The top substance abuse-related scientific research studies of 2011 revealed a new risk for developing breast cancer; a link to mental illness and alcohol dependence; the average life of an addiction; more negative effects of binge drinking; and another way that alcohol consumption affects women more than men.
Compared to women who have never consumed alcohol, women who drink moderately have a slightly increased risk of developing breast cancer. A Harvard Medical School study of more than 100,000 women was the first to find a link between breast cancer and moderate drinking. Heavy drinking has long since been linked to an increased risk of developing breast cancer.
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A large-scale study of 42,412 hospital patients found that heavy methamphetamine and marijuana users are nine times more likely to develop schizophrenia, compared to patients with no substance-abuse history. Use of meth and marijuana was linked to three times the risk of developing schizophrenia than with users cocaine, opioids and alcohol abuse.
A nationwide government survey found that adults with mental disorders are four times more likely to become alcohol dependent than the population at large. The more severe the mental illness, the greater the risk of becoming an alcoholic. In the United States, 9.6 percent of adults with mental health disorders are alcohol dependent.
The time from when an addiction begins until it gets bad enough for the person to decide to get help can vary widely, depending on the addiction. Years may go by in all cases. According to a government survey, addiction to alcohol lasts the longest and addiction to prescription drugs lasts the shortest time.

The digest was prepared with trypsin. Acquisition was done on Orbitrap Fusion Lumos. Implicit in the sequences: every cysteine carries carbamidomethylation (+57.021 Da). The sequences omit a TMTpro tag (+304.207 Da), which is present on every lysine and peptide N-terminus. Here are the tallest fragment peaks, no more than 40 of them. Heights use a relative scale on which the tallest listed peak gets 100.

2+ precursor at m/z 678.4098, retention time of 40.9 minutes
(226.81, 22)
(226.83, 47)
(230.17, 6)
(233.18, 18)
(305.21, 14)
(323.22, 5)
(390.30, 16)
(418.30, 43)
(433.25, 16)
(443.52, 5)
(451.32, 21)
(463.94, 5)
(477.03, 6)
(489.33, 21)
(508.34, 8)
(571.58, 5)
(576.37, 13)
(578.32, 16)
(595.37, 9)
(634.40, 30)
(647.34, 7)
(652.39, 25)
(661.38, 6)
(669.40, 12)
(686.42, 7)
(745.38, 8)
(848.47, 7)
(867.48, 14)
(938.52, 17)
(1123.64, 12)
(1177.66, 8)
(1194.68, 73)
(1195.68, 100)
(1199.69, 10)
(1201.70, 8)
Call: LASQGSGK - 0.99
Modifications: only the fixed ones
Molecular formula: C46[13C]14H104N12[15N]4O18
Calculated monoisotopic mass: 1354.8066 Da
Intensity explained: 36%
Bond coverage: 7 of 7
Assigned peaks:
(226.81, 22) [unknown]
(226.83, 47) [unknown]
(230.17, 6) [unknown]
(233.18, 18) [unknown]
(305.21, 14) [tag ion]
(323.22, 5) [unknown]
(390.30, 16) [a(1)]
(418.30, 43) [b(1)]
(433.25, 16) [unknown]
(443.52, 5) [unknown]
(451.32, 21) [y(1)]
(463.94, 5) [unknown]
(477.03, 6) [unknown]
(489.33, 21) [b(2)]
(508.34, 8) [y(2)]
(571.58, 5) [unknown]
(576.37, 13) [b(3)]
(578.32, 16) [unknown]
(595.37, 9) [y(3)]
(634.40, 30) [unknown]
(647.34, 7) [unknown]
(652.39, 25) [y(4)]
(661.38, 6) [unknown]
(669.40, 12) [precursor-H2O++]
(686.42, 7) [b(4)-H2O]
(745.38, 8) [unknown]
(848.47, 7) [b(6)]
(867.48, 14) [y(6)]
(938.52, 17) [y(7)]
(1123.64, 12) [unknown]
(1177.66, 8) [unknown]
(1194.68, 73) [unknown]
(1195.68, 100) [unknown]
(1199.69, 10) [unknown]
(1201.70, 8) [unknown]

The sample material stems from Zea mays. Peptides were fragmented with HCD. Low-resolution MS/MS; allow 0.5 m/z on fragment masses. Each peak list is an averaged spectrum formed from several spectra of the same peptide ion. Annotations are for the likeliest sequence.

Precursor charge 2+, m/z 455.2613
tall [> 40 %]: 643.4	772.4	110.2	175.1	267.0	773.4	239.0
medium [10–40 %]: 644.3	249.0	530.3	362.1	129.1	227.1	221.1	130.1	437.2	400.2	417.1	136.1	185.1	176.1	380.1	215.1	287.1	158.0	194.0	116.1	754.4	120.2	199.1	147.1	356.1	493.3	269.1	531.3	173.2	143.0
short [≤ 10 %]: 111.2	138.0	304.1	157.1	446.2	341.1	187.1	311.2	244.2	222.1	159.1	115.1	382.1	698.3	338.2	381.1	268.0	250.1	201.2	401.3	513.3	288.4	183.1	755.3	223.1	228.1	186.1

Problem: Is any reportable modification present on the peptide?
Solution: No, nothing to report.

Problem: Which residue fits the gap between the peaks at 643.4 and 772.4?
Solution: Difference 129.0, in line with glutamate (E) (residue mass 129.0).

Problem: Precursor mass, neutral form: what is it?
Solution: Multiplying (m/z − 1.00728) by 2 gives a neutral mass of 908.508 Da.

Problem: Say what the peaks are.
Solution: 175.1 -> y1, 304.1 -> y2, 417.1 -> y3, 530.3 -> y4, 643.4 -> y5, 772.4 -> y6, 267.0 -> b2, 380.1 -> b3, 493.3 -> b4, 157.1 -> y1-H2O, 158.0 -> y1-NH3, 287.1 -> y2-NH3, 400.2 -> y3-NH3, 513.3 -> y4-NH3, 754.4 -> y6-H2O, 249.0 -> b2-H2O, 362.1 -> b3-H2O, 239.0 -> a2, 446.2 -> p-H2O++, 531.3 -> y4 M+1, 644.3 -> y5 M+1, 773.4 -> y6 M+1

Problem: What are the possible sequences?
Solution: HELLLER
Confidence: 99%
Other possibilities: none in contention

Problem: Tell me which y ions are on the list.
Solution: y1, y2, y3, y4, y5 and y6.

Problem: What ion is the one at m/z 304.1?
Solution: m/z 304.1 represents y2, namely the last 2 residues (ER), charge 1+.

Binge drinkers - those who drink five or more drinks per session - run the risk of affecting their ability to remember new verbal information. Research shows binge drinking affects their verbal declarative memory. Interestingly, the study found no such impairment of visual-learning skills.
Having a blackout is the result of more than just killing a few brain cells. Scientists have found that a chemical reaction in the brain actually blocks its ability to learn and form new memories when you have had too much to drink. The brain still processes the information, but it it not capable of forming memories of it.
It is known that alcohol consumption can cause you to get fewer hours of sleep by disrupting your sleep later in the night. Now, scientists have found this sleep disturbance is more pronounced for women than it is for men. The way women metabolize alcohol is believed to be the cause.
A two-year study of primary-care physicians revealed that many of them do not take the steps necessary to monitor their patients on powerful painkillers to see if they are developing problems. Even patients who would be considered high risk for developing addictions are not properly monitored, researchers found.
Harvard Medical School researchers found that by increasing the spirituality of members, Alcoholics Anonymous (A.A.) can help members reduce the frequency and intensity of alcohol abuse. They also found that A.A. was effective for non-spiritual members, including agnostics and atheists.
A study at Case Western Reserve University School of Medicine reviewed several published research papers that supports the idea that helping others helps alcoholics and addicts become and stay sober. The scientists refer to it as the "helper therapy principle" - when someone helps another person with a similar condition they also help themselves.
A review of 14 research studies found that binge drinking and heavy alcohol consumption increases the risk of atrial fibrillation. But members of the International Scientific Forum on Alcohol Research could not agree on whether moderate drinking is linked to atrial fibrillation. Some say it does, others say it doesn't.
Some parents believe that if they let their children begin drinking at home they will more likely become responsible drinkers. But a study of 1,900 teenagers found that kids who are allowed to drink, even with adult supervision, are more likely than peers who do not drink early in life to develop alcohol-related problems.